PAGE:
November 17th, Fête du beaujolais nouveau !

November 17th, 2007

The world has caught on, as thousands of thirsty visitors are drawn to a Rhône village: Beaujeu. For more than thirty years, this traditional new wine celebration has spilled over into towns and bar terraces across two continents (at least!). I recall being among enthusiastic wine-lovers who gathered annually at the New French Café in Minneapolis to toast the beaujolais nouveau. And now, the Sarmentelles or Fête du beaujolais nouveau is underway in Beaujeu, lighting the village with fireworks at dusk on the eve of November’s third Thursday.

But it isn’t just wine that would draw me all the way to this town in the Rhône hills. It is Beaujeu’s liquid gold in addition to liquid rouge:  autumn is time to press nuts for rich, aromatic oils.   Jean-Marc Montegottero uses a century-old stone press to extract a dozen types of oils at his Huilerie beaujolaise. Pressing is done to such high standards that he is counted in many a chef’s little black book of suppliers. For a whiff of heaven, walk into the shop at 29, rue Echarmeaux on the day he is roasting hazelnuts and pressing the oil. Browse for awhile and choose from their range, a delicate pistachio oil, the hefty walnut oil (superb sprinkled on pumpkin soup or purée with just-shelled and toasted nuts), or refined argan oil. If Beaujeu is not on your itinerary, contact them to ship an order. Their website is “under construction” but the telephone is: 33 (0)4 7469 2800. When in Beaujeu, stop in for a tasting and take a scheduled tour of the mill (2.50 Euros). ‘Tis the season – for new wine and fresh nut oil!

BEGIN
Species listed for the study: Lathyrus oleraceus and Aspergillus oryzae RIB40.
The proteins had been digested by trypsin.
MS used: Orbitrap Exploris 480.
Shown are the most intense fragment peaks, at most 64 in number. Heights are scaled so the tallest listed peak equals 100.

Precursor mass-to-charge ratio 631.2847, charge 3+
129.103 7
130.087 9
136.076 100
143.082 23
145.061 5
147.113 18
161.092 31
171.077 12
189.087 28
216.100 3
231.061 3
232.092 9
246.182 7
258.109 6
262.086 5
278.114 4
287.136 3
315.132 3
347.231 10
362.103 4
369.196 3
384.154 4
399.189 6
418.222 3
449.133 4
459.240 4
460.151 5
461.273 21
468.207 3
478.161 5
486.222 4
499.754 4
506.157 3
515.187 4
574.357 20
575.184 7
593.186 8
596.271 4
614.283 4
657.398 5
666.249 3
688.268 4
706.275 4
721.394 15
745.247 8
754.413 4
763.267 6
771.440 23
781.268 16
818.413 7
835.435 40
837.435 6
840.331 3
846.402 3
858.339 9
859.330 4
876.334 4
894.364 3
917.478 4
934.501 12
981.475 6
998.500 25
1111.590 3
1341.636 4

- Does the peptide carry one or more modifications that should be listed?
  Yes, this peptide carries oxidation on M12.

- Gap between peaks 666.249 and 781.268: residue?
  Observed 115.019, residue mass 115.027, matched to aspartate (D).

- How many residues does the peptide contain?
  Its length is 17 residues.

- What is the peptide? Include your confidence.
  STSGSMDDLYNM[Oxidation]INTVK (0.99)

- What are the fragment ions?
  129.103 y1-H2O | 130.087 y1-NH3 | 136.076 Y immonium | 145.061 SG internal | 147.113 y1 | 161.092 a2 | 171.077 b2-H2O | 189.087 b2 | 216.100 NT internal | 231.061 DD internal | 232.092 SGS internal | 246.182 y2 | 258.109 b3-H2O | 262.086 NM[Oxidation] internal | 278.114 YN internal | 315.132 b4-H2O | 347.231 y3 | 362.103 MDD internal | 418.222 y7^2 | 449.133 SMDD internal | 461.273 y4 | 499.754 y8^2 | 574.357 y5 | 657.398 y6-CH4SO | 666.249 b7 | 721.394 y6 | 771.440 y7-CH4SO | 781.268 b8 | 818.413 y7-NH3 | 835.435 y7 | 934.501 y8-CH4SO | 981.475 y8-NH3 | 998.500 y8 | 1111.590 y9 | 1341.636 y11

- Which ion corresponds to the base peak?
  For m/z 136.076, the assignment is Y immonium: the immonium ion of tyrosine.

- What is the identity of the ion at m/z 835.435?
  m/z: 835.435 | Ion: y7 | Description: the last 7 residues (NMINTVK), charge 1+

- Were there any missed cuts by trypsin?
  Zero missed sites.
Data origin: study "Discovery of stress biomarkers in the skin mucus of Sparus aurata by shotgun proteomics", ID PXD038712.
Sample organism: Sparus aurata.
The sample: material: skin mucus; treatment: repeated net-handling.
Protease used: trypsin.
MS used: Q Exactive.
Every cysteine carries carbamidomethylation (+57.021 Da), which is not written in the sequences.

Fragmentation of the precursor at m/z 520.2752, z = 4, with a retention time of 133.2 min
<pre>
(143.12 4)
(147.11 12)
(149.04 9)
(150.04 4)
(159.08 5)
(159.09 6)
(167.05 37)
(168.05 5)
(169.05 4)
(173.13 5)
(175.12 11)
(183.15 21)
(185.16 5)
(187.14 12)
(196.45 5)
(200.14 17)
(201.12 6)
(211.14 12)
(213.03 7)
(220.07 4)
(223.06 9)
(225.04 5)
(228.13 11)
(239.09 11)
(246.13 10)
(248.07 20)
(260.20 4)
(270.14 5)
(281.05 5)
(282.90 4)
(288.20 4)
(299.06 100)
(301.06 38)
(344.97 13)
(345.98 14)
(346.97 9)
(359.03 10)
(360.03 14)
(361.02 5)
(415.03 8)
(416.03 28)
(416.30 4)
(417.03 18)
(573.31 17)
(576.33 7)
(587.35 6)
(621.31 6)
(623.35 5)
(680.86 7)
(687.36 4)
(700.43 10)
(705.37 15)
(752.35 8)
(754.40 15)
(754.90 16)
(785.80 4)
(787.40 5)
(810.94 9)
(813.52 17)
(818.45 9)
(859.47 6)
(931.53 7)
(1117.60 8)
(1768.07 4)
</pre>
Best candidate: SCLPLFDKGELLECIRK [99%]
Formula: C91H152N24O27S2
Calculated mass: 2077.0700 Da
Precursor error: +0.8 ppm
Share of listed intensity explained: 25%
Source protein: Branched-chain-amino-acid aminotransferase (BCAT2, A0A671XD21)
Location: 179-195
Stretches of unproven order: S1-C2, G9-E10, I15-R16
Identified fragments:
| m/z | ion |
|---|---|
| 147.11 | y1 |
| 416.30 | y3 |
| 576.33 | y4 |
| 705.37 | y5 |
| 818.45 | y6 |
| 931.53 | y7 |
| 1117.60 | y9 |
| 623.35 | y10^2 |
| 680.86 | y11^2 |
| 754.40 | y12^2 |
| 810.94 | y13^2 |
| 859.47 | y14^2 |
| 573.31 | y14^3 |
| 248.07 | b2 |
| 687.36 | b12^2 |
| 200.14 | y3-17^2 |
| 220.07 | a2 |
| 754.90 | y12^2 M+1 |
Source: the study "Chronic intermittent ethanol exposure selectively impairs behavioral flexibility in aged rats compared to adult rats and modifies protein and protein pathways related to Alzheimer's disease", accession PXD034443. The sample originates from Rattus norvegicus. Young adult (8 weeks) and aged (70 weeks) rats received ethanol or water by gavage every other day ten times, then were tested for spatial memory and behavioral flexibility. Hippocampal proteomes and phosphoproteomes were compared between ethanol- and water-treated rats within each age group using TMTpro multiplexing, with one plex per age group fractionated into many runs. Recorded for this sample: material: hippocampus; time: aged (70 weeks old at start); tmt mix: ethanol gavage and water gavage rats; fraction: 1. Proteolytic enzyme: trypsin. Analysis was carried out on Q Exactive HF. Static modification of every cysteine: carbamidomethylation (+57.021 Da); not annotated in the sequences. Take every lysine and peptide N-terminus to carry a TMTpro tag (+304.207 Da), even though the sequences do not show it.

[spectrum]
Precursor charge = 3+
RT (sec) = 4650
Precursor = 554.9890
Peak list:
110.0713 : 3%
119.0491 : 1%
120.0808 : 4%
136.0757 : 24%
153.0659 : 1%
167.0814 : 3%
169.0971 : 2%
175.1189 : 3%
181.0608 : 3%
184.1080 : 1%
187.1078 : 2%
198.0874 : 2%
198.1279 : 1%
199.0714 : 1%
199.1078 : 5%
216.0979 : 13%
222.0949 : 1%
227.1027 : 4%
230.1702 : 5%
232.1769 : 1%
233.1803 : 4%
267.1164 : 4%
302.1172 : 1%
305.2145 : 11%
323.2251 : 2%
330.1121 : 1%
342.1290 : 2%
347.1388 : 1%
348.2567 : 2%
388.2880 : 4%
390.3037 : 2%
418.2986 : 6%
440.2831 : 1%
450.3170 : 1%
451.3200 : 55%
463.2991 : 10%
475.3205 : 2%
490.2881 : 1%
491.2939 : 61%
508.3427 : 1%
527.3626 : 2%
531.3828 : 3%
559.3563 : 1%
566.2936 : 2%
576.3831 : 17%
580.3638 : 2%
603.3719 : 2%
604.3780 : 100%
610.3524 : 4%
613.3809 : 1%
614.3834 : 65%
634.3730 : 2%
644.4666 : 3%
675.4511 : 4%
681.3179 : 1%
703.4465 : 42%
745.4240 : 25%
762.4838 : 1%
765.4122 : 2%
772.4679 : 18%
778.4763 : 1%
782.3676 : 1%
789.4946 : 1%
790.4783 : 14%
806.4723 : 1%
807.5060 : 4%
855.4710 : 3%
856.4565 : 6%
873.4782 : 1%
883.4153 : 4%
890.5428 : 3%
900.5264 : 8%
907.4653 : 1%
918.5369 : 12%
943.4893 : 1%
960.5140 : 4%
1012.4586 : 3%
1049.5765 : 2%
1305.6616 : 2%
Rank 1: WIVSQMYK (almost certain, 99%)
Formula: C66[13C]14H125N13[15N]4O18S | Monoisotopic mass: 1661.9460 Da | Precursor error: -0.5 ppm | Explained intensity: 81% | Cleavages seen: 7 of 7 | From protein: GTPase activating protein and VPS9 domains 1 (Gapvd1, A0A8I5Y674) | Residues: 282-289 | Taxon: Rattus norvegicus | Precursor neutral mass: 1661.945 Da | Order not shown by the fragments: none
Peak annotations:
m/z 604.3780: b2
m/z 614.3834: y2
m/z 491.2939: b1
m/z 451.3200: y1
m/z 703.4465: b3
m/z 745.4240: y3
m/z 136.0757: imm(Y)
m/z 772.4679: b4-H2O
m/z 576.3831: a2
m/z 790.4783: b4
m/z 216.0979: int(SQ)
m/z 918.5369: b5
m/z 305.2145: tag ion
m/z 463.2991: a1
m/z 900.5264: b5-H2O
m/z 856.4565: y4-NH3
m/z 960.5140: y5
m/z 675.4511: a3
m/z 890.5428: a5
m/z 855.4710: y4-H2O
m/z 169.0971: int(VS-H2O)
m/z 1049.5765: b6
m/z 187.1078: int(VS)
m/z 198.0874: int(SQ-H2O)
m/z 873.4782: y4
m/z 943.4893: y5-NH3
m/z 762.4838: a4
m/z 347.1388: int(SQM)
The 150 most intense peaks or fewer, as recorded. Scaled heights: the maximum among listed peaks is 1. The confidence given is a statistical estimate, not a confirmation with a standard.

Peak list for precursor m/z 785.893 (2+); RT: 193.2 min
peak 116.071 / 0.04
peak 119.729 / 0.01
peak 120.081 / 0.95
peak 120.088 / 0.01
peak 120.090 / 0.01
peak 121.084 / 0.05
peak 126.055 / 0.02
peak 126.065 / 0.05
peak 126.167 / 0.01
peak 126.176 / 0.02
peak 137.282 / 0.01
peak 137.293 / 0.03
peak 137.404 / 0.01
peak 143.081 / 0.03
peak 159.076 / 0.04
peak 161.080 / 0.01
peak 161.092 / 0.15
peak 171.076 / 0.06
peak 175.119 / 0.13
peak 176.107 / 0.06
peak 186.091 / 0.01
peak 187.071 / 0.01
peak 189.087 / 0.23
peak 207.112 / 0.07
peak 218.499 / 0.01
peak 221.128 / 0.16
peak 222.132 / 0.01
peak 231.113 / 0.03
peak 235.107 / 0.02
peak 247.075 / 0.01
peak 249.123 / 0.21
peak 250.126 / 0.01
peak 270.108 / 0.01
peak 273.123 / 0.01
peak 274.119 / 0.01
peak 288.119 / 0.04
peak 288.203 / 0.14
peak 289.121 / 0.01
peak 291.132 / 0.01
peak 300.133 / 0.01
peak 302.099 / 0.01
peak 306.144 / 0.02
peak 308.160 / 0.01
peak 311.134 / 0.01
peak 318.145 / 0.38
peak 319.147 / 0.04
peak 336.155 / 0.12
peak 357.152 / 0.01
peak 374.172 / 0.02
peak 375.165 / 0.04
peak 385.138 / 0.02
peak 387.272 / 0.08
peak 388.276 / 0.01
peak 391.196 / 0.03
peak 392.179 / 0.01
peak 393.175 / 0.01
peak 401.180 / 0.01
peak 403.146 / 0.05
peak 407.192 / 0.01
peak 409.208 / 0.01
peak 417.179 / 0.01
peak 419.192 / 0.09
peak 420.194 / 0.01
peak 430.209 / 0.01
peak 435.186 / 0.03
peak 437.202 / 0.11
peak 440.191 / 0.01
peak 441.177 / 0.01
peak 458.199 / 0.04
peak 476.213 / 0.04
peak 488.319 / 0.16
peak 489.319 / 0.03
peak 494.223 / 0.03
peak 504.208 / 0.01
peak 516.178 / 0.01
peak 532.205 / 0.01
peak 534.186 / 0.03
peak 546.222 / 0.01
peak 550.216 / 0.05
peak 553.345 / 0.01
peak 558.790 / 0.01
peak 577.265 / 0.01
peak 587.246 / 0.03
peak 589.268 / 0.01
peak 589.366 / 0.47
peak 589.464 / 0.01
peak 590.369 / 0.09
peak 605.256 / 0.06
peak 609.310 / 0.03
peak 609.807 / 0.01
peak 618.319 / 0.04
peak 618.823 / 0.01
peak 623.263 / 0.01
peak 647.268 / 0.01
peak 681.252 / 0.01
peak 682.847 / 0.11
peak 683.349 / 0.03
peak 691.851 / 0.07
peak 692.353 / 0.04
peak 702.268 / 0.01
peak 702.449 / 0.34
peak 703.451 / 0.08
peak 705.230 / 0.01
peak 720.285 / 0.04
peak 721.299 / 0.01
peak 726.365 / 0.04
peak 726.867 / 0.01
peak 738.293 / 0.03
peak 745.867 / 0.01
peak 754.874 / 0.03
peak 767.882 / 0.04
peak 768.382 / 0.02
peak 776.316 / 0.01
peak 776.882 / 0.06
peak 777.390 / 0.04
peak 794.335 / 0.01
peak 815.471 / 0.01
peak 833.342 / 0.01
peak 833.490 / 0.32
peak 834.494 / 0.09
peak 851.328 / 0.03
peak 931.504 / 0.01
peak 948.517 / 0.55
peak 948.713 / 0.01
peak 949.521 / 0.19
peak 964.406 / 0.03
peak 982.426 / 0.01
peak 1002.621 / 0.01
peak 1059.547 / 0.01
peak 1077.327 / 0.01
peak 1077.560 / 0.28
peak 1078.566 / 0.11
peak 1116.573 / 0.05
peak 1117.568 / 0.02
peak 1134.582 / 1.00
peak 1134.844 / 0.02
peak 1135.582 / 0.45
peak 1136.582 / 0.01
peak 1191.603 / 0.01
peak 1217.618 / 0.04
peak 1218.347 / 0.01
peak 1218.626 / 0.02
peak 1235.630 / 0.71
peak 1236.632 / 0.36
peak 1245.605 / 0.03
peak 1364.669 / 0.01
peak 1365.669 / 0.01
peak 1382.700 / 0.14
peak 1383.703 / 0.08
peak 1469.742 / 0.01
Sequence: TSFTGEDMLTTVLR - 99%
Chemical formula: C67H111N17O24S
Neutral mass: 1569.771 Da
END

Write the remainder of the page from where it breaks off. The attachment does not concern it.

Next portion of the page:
p.s.  This line of nut oils is also available in Paris at La Grande Epicerie de Paris.

A roast goose or bonbons on St. Martin’s Day

November 11th, 2007